National Association of
Counties * Washington, D.C.
Vol. 32, No.
10 * May 29, 2000
Previous story | Table of
Contents | Next
Graveyard of Lost Words
Public administration, like its private business cousin, is subject to
fads and fancies. It often takes only one presentation at the general
session of some conference to introduce a phrase that cities or counties
pick up on and wish to import to the local jurisdiction.
conference presentation may be made by a well-credentialed guru of
management magic and may often be accompanied by a book a book with some
title such as What Color are the Seven Habits of Effective One-Minute
Well, fast forward six months or so and the next thing
we know is that one particular fad has spread like an epidemic to the
point where some administrators think about calling the Center for Disease
Control for assistance.
Unfortunately, the fads come and go on a
rather regular schedule similar to that found in the local mass transit
system. They leave behind a graveyard of lost words. Confused managers can
be seen roaming aimlessly through offices clutching their legal pads,
wondering which approach they should be taking and which words to use.
What happened to total quality management, zero base
budgeting, management by objectives and management by walking around?
These words and approaches were once seized upon by elected officials and
appointed managers, but what has happened to them? They have moved from
the board chambers and conference rooms to the lecture halls of history
classes. They joined words such as millennium, empower, and
wordsmith, which are thankfully consigned to a retirement home for
However, all of the fads contain some binding ties
in terms of underlying values to which every manager and elected officials
should pay serious attention. One of these is the importance of
A government official who uses only a microscope and
not a telescope is going to miss very important information and will risk
policy failure. The importance of stepping back and viewing a problem or
an opportunity from a high altitude is essential. Note that the HR Doctor
deliberately avoided the phrase view from 40,000 feet. (The importance
of perspective has been reviewed in more detail in the HR Doctors July
1997 column headlined: Decision Vision.)
A second common lesson
is to allow people throughout the organization to feel free to make
constructive suggestions and to bring innovative ideas forward.
This is not the practice of many managers who crave personal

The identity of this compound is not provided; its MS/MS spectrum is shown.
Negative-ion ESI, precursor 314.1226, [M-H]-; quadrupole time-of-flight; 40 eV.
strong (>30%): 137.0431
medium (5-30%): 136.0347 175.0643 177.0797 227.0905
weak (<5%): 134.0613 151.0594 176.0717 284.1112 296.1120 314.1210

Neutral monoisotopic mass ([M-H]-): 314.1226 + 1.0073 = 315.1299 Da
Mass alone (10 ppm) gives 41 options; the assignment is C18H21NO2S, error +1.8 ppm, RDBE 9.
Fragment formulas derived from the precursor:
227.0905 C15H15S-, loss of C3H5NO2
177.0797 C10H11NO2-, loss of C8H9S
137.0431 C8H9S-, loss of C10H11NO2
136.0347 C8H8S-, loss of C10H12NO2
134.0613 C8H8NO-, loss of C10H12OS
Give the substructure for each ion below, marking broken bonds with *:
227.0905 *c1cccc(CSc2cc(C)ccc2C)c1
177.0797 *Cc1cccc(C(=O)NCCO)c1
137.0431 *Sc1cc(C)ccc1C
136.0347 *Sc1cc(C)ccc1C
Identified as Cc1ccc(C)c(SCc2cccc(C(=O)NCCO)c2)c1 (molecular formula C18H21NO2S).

attention and recognition, even if it means stepping over the bodies of
co-workers. An open organization in which information is shared by
managers is the spawning ground for continued improvement and self
examination. A manager (and for that matter a county government), who is
not afraid to take a critical but constructive look at his/her own
practices and to invite ideas for improvement, will serve the public
interest far better than a closed, information-hoarding person or agency.
The irony here should not go unnoticed when it comes to the
sharing of information, casting information on the waters brings positive
The same thing is true of another valued concept
underlying the fads. Recognition, praise and the simple act of saying
thank you makes for a better workforce and a more productive
organization. It is also a prime ingredient in creating a compelling place
to work or, from the standpoint of an applicant in a tight labor market, a
compelling place to want to apply.
Note that none of these
fundamental principles relates to any particular computer application of
the moment, piece of equipment, or facility. Yet, all of them are the
building blocks upon which a strong agency can apply new technologies and
tools mixed well with positive attitudes of customer service, respect, and
equity. Those are words that will not, we hope, ever leave the vocabulary
of a modern manager. Perhaps this will be the subject of a future
conference presentation even by the HR Doctor.
Best wishes and
dont forget to visit at http://www.hrdr.net/.
(If you have questions for the "HR Doctor," e-mail him
Rosenberg is the Human Resources director for Broward County,
Previous story | Table of
Contents | Next